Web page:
Rabbit Baiting

Somehow this country has allowed rabbits to get out of control (again!) and I can't help but notice the multitude of rabbits at the Geelong Waurn Ponds Campus every time I drive by.

For every one rabbit above ground, there are ten underground.

I would like to suggest a rabbit baiting programme for February this year (it has to be February). Pindone is easily obtainable through a local landcare group.

For those that think rabbits are cute fluffy little animals, they are when they are in cages in your back yard. But in the wild they do a tremendous amount of damage and are very difficult to control.

The initial rabbits (only 24) were released at Winchelsea, only 30 km from Geelong. Today there are billions. The same family who brought them to Australia also brought the foxes.

I hope I have support for my idea.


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  1. Comment
    Paula Tovey
    ( Moderator )

    Deakin at Waurn Ponds does have a rabbit control program which needs to be continually resourced. As with many pest control programs, the pest can only be properly managed if all affected landowners in the area implement appropriate programs. The problem is not restricted to Waurn Ponds Deakin Uni. Deakin needs to continue with its rabbit control program

  2. Comment
    Frances Tribe

    May I suggest contacting a company called Quality Rabbit Meat Products, 15 Foch Street North Shore,

    ph: 5277 2028 - they may like to come out and collect them from Deakin for nothing. They make a substantial amount of money out of it and the poor little creatures are put to good use.

  3. Comment

    I would like to know what Deakin's rabbit control program is. One thing is for sure, it certainly isn't working. Over the past four years that I have been at the uni the rabbit population has exploded. This isn't a problem that can be simply passed off to adjacent landholders, there are plenty of burrows that I have noticed on university grounds. It's about time Deakin did something about the problem in my opinion.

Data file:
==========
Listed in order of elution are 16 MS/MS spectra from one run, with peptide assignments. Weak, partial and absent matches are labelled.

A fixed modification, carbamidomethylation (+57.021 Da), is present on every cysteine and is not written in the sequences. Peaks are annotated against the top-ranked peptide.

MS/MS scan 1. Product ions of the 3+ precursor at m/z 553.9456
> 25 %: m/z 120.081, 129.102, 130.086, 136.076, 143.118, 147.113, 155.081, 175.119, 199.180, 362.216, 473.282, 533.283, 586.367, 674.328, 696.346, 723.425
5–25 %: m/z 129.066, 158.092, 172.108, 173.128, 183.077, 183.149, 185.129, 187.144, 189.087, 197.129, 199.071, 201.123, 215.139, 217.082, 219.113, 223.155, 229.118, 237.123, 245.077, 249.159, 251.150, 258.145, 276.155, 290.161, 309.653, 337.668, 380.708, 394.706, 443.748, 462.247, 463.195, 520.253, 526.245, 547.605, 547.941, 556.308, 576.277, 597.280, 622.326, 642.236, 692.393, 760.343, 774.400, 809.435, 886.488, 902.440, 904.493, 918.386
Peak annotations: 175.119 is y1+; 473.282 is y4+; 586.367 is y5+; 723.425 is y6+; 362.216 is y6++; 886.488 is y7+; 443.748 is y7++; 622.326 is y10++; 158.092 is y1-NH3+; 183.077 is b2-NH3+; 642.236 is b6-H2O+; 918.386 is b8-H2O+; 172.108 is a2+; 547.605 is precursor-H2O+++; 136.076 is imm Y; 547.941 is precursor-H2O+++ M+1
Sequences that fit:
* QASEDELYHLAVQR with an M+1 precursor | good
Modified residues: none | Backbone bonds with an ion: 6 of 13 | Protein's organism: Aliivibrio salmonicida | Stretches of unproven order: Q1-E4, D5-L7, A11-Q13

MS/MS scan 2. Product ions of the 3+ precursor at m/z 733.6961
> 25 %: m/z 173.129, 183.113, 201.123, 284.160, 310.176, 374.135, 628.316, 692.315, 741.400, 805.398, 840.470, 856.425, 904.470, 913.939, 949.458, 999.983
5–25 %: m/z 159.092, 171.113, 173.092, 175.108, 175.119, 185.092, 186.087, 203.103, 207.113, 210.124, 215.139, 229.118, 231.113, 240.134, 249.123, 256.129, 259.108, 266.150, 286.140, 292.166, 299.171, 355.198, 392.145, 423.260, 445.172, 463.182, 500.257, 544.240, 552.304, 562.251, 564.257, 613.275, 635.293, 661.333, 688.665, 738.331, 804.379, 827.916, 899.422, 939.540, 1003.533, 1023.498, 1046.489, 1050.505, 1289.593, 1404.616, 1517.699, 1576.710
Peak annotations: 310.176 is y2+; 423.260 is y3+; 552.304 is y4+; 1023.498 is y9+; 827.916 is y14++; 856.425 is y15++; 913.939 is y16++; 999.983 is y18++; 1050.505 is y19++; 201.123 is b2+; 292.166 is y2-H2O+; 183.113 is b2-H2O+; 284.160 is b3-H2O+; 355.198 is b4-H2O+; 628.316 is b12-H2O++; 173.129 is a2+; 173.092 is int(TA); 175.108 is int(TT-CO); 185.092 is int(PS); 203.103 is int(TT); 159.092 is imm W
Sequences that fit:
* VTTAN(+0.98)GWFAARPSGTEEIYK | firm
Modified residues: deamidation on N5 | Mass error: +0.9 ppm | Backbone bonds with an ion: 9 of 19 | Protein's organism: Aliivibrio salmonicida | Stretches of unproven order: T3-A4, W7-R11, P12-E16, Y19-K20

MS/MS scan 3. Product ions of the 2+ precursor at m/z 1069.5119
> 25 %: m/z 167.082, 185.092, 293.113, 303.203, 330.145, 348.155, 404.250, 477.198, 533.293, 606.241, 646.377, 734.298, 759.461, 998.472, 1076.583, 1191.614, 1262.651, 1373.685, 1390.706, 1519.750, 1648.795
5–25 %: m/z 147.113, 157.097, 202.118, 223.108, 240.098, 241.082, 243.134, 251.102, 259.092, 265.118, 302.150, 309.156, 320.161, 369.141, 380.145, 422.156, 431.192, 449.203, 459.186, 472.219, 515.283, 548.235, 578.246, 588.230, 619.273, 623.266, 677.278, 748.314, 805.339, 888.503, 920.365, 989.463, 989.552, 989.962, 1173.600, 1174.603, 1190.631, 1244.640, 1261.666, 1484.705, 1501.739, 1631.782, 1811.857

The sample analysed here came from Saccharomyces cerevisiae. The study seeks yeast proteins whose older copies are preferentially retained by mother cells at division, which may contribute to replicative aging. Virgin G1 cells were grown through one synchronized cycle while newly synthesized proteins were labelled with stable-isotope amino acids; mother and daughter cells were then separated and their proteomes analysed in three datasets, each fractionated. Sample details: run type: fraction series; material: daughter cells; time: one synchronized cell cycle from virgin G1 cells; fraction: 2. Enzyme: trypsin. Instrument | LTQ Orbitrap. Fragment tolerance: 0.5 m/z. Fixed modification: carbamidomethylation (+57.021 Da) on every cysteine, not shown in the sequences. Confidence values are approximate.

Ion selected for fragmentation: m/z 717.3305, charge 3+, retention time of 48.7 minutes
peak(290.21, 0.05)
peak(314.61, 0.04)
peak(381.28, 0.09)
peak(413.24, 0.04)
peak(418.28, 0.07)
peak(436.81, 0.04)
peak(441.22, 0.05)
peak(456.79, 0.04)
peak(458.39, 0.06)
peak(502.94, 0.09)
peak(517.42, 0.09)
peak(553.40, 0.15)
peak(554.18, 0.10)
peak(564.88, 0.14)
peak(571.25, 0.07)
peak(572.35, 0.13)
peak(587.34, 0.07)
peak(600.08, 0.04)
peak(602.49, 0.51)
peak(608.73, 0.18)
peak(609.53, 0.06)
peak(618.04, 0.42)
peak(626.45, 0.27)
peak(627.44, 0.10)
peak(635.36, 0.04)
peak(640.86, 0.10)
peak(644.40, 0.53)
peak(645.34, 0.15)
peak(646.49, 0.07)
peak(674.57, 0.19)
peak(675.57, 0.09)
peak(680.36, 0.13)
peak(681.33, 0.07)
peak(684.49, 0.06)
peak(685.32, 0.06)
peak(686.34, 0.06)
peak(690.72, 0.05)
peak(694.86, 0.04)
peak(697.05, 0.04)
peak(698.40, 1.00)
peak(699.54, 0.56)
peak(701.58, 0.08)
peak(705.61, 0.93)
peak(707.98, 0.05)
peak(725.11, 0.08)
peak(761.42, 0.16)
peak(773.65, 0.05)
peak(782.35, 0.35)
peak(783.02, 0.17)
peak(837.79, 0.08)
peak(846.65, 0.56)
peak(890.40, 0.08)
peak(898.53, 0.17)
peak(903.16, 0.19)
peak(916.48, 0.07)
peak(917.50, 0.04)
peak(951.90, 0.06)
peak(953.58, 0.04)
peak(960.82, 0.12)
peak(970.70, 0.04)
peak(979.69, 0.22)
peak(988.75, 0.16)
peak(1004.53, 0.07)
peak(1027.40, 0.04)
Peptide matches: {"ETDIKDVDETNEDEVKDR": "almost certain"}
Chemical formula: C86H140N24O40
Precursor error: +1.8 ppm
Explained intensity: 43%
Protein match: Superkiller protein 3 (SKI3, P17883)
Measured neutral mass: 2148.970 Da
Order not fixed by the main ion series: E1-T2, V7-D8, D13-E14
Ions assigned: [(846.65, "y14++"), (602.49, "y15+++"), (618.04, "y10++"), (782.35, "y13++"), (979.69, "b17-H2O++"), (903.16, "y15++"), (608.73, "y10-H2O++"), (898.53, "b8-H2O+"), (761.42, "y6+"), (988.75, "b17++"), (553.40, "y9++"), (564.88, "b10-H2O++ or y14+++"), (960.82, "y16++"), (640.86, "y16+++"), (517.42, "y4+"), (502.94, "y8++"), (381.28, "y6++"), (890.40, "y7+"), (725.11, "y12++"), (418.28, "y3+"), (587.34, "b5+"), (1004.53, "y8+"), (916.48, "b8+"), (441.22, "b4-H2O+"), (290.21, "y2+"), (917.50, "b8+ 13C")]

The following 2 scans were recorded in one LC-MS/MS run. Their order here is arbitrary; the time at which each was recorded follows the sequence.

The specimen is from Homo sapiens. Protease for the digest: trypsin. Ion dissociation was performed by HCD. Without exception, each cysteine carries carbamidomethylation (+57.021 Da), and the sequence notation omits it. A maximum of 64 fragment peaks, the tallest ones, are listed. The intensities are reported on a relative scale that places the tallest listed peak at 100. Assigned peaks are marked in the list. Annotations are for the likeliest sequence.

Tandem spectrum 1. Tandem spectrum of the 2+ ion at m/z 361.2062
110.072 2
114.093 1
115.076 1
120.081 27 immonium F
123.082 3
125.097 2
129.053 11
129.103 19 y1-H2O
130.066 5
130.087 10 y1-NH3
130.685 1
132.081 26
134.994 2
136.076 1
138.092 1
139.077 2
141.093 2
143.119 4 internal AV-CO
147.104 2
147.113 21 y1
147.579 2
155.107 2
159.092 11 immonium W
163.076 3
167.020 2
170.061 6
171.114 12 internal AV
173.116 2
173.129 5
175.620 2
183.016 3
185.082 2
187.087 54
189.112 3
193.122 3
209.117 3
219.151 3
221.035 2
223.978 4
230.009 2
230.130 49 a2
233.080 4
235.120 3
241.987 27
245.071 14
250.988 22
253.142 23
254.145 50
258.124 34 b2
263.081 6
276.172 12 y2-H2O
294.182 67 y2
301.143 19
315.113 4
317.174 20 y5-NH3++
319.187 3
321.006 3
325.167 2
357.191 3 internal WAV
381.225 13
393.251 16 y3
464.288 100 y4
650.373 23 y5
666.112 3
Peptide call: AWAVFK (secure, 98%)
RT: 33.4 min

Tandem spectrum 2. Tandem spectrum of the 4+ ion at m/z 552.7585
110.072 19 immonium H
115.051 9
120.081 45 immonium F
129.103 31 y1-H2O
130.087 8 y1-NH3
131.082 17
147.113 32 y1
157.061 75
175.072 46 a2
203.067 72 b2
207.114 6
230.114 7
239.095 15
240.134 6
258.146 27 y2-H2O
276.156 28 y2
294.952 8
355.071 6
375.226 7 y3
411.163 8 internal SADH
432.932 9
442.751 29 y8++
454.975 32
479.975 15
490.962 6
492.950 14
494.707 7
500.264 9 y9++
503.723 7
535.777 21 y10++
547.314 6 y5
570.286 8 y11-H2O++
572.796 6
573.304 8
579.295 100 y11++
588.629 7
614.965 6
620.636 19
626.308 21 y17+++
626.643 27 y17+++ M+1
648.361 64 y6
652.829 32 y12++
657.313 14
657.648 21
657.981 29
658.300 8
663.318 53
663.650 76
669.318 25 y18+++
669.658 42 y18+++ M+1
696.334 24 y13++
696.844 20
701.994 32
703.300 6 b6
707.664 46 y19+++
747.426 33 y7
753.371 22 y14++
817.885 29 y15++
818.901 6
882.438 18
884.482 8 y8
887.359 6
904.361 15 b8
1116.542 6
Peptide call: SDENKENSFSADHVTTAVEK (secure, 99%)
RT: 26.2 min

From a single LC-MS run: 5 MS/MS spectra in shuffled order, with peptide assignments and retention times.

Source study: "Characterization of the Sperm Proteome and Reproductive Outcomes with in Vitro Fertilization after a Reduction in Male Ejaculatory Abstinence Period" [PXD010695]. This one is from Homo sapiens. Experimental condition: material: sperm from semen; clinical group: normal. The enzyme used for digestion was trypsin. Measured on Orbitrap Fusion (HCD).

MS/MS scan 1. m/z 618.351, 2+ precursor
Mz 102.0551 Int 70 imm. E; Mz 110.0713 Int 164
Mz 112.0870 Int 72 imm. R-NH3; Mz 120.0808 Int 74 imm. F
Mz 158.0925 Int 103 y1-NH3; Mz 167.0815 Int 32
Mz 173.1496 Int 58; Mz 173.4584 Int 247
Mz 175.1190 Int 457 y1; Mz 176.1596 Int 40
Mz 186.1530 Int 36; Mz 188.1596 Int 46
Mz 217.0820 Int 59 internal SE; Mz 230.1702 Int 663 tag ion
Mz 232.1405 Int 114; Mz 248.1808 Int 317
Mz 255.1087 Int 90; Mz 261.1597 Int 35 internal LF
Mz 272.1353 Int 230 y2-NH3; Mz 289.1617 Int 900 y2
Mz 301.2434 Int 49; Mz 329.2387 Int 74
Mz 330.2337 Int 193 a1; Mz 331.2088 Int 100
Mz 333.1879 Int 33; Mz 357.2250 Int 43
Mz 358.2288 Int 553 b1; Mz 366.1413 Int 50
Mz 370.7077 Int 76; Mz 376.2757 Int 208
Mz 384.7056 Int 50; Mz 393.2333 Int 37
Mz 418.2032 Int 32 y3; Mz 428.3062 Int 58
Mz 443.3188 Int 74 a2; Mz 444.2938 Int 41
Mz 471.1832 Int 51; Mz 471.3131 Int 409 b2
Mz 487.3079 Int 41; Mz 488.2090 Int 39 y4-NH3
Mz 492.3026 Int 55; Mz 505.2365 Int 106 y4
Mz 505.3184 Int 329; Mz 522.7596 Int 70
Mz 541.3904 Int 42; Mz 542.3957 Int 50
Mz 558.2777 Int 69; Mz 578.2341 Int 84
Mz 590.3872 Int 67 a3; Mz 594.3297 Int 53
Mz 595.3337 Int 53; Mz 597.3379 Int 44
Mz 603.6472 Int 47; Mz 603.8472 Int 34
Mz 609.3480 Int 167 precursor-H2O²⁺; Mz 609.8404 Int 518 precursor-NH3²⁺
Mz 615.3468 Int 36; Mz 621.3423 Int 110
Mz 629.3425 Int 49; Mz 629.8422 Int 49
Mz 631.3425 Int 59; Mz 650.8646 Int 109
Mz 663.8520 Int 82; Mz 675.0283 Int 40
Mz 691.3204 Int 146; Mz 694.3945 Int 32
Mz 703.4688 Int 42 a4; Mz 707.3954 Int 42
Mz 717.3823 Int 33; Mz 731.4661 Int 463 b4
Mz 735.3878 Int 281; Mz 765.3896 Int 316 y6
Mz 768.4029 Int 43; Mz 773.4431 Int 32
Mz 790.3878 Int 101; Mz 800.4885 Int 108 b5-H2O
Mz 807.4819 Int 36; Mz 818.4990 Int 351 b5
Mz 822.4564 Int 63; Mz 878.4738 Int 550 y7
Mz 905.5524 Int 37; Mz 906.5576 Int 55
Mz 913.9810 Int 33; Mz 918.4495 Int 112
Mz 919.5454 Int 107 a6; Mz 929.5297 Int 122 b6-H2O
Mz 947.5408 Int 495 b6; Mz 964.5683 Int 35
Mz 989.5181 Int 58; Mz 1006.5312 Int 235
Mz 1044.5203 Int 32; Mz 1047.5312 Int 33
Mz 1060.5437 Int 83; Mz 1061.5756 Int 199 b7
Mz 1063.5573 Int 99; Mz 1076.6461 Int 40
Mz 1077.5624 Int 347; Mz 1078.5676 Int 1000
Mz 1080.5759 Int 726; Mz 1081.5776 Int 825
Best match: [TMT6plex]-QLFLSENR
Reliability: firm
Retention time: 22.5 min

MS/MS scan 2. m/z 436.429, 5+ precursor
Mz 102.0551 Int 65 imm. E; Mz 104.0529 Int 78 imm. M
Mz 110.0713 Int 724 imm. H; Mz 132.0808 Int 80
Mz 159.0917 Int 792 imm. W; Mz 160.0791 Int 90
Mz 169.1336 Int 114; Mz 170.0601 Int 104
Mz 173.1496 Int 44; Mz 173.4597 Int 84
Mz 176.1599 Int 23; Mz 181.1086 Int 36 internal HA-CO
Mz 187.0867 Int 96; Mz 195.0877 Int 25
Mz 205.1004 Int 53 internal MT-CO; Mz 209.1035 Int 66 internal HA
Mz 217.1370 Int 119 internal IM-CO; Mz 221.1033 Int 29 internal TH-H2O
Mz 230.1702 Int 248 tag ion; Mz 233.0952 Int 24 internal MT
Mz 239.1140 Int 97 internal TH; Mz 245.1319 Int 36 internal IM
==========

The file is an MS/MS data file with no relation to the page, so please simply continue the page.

4. Comment
    Melinda Finnigan ( Idea Submitter )

    Thanks Matthew for your comment. If Deakin should go the mile and show they are willing, perhaps the neighbours will follow?

  5. Comment
    Amanda Neilson
    ( Moderator )

    Rabbits, rabbits, rabbits. All great ideas and comments as you can see all high light that the rabbit populations is an issue for all land owners and requires a collaborative and holistic approach for effective management, if one land over (where ever it maybe) invests in control measures and the other doesn't any efforts made would be in-effective. The University currently carry out various forms of rabbit control on the Waurn Ponds campus while working with adjacent land holders and tenants. Deakin is constantly reviewing any rabbit control processes used. At the moment there is a breakout of myxomatosis which is also assisting control.

    Comments on this comment

    1. Comment